Aside from being an actress Miss Witt is an accomplished singer-songwriter and pianist and will be in concert April 8th at the Grand Ole Opry in Nashville, Tennessee. Check out her website at aliciawitt.com and let us all welcome her as the Written in Blood Scream Queen of the Month for April, 2016.


Parents are Diane (Pietro) a high school teacher; and Robert Witt, a science teacher and photographer.

Has often played the prodigy or gifted child and had her skills as a pianist incorporated into her roles.

Appeared on That’s Incredible! (1980) at the age of four because of her amazing reading skills. She also performed the balcony scene of Romeo and Juliet with the host.

Was home schooled and received her high school diploma at age 14.

Is a classically trained pianist.Is also a singer/songwriter who has played shows at venues including Hotel Cafe in Los Angeles and Joe’s Pub in New York City.

Her paternal great-grandfather, who had changed his surname from “Witcoski” to “Witt”, was of Polish descent. Her other ancestry includes Irish, French-Canadian, Italian, and English.

Alicia Says the Wittiest Things

“I like to play any character that allows me the freedom to explore it and teach the audience something they didn’t know, and show them a journey they identify with…or be inspired, or moved. Anything that touches someone’s heart is important for me.”

“In my fantasy I was always the savior. I would come to ‘Peanuts’ land and save everybody. Charlie Brown would fall madly in love with me. Peppermint Patty was so jealous.”

“When I was a kid, my dream was to be a farmer and marry Charlie Brown. I wanted to rescue him and make him happy. Besides, he was always lusting after the little redhead girl.”

“Redheads get so stereotyped. You’re either exotic and wild or totally Victorian.”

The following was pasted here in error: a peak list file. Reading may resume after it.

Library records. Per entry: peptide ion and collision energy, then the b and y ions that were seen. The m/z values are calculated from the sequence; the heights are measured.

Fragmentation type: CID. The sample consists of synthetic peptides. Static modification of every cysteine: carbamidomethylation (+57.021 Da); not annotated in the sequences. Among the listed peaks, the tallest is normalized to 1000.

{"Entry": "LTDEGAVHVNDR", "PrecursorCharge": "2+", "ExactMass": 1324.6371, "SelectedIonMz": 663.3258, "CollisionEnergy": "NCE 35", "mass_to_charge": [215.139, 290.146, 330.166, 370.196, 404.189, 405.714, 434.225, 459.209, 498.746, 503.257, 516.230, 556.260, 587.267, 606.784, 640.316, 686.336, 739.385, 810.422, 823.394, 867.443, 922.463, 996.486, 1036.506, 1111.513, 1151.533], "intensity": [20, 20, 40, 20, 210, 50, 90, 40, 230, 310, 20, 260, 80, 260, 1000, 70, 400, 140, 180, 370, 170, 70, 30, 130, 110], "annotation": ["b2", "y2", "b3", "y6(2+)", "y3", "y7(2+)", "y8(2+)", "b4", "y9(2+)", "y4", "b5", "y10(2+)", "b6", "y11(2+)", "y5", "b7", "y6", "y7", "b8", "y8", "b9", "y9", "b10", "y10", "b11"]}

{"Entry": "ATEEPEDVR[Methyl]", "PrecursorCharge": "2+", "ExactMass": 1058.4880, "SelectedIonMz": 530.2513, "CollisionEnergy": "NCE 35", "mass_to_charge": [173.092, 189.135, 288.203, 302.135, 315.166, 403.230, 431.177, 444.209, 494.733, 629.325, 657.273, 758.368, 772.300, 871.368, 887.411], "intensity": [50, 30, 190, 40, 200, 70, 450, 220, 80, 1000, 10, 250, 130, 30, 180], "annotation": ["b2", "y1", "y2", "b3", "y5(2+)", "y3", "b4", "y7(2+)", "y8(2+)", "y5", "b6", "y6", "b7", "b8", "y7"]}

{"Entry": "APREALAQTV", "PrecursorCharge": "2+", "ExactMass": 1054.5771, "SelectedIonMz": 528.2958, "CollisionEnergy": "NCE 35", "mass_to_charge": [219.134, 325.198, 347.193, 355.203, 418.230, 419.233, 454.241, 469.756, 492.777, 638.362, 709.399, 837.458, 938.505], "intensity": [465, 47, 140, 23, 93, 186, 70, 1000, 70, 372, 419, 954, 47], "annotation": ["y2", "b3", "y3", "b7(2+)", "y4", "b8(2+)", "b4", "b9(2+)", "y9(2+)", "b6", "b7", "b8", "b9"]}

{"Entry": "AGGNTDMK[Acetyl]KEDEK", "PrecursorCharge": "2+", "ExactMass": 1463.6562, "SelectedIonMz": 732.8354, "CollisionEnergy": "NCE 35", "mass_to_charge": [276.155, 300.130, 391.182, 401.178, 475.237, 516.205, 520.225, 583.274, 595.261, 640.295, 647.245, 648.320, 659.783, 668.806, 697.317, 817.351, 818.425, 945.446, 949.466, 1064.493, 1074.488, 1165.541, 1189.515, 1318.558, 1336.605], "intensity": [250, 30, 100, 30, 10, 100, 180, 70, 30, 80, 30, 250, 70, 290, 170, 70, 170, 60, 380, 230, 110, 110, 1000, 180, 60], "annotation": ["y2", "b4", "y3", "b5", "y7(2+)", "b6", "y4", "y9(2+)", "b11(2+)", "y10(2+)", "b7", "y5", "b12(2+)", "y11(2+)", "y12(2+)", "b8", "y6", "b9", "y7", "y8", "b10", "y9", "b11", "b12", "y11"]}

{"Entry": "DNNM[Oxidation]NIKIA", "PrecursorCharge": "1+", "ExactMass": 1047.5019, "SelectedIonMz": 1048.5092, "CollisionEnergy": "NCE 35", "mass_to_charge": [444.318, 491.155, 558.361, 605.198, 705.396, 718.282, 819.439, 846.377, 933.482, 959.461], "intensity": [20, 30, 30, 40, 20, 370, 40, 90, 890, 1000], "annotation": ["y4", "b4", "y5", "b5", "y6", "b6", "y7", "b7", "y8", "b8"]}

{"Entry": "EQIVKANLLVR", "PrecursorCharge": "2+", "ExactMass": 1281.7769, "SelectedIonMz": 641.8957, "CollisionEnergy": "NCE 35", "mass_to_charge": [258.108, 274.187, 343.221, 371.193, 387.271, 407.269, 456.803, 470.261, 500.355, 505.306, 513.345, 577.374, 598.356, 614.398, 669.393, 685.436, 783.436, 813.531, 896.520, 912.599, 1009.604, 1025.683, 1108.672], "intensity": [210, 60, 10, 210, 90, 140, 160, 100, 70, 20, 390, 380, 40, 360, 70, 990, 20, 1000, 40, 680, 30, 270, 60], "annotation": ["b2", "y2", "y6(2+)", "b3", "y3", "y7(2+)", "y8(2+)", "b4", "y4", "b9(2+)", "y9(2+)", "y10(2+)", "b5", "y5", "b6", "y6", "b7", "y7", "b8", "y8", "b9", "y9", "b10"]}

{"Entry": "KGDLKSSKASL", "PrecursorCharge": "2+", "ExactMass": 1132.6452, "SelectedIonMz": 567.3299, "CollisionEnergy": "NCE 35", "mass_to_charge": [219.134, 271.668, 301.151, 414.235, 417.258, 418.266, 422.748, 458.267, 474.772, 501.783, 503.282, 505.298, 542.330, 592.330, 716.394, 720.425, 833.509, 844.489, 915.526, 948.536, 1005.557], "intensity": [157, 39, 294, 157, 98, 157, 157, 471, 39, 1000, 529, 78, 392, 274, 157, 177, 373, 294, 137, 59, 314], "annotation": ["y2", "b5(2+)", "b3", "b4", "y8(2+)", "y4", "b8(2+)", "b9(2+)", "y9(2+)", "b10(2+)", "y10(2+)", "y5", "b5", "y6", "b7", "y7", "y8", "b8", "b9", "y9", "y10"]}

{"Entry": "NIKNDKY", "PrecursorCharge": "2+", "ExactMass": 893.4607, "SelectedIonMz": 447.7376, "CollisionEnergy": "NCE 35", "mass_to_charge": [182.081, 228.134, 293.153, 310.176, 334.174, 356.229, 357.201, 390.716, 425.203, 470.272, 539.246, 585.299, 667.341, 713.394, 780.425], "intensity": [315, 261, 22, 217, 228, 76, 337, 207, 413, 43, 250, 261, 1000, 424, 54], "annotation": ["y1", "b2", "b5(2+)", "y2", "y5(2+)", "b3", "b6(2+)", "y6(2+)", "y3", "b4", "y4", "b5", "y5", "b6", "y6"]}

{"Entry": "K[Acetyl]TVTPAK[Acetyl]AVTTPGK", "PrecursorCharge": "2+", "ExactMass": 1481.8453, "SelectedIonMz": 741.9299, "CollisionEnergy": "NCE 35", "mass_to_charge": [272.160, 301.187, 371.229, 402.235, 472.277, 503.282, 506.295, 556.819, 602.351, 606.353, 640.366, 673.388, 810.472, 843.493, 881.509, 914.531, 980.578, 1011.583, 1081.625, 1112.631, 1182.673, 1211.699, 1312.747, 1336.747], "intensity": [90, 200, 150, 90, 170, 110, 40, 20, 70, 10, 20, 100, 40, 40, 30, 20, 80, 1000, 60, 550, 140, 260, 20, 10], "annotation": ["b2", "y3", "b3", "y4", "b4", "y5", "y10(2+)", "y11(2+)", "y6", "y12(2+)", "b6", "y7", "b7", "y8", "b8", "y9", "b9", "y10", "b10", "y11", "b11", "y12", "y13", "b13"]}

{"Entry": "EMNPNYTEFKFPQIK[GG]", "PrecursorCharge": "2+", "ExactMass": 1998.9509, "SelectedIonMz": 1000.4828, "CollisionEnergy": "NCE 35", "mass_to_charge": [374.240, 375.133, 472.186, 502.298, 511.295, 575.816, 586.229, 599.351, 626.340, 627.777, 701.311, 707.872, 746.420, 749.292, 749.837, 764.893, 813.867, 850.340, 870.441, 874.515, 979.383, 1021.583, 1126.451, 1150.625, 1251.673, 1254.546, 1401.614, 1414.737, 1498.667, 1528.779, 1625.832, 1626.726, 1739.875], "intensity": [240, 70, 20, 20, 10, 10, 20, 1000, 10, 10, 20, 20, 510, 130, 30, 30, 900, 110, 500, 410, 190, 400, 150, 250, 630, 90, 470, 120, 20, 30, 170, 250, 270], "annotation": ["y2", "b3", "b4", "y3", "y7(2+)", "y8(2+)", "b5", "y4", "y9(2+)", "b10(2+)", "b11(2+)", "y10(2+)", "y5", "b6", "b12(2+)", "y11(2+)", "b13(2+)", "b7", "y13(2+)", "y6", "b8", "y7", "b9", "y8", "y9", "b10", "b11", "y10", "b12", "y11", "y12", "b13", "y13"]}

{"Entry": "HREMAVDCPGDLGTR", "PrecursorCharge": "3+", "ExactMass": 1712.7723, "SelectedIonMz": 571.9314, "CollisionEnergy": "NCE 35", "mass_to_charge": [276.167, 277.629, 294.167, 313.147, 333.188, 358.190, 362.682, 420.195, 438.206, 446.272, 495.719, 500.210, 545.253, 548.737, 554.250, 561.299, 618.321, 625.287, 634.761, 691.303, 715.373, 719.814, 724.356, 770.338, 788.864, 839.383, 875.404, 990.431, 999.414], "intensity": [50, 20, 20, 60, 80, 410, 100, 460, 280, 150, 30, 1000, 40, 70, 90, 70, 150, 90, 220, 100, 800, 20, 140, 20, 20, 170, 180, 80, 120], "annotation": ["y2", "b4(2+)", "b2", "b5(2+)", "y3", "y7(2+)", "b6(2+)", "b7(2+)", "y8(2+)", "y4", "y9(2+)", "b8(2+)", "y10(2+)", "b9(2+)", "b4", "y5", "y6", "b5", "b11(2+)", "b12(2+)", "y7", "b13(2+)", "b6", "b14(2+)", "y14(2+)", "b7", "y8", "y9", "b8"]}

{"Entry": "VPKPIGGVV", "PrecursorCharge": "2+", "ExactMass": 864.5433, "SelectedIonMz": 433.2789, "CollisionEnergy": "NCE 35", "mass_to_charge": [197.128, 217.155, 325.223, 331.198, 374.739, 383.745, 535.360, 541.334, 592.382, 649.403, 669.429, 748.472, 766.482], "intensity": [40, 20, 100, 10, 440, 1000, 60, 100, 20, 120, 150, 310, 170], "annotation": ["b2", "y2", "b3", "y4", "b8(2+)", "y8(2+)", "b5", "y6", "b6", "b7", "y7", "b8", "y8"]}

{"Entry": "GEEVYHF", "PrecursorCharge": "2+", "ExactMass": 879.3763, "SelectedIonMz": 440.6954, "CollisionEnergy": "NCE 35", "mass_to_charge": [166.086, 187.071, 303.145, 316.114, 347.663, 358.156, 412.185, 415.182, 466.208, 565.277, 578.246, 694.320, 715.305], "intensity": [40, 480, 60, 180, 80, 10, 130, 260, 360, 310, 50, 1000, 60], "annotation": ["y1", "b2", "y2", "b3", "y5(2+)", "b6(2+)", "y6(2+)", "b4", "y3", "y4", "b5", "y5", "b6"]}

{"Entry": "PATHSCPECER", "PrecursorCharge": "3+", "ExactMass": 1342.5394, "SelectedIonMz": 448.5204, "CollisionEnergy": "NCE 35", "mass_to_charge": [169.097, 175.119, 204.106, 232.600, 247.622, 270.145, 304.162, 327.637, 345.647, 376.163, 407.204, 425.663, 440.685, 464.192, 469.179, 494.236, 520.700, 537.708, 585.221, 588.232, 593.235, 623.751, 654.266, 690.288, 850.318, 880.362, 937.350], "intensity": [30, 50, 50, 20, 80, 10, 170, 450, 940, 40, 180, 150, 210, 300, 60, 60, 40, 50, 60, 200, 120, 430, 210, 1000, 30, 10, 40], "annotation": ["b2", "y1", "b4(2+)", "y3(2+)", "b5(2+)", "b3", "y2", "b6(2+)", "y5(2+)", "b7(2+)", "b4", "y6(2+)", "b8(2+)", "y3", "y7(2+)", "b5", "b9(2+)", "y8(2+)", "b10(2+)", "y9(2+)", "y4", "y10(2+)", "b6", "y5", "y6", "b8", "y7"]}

“It occurred to me the other day that I’ve made out with more people on camera than I have in real life!”





In 2009 Danielle Panabaker was on the run from Jason Voorhees in the remake of Friday the 13th. In 2010 she was pursued by maniacal townfolk in the remake of George A. Romero’s The Crazies. Later, she took a break at the asylum in John Carpenter’s The Ward (also 2010) before fending off razor-toothed fish in Piranha 3DD in 2012. You might say that all that running and fending off has prepared her for her role as Caitlin Snow in the hit TV series  The Flash, a show about a guy (Grant Gustin) with super-speed who runs around the world at least a hundred times each morning before us mere mortals even have our first sip of coffee. Well, maybe not a hundred times but at least ninety.

Born September 19, 1987 in Augusta, Georgia, Danielle started acting at summer camp before joining community theater at the age of 10. Aside from the previously mentioned films Danielle’s other excursions into the thriller-horror genre have been the films Mr. Brooks (2007), Girls Against Boys (2012) and Time Lapse (2014); as well as the TV series Medium (2010) and Flight of the Living Dead (2015).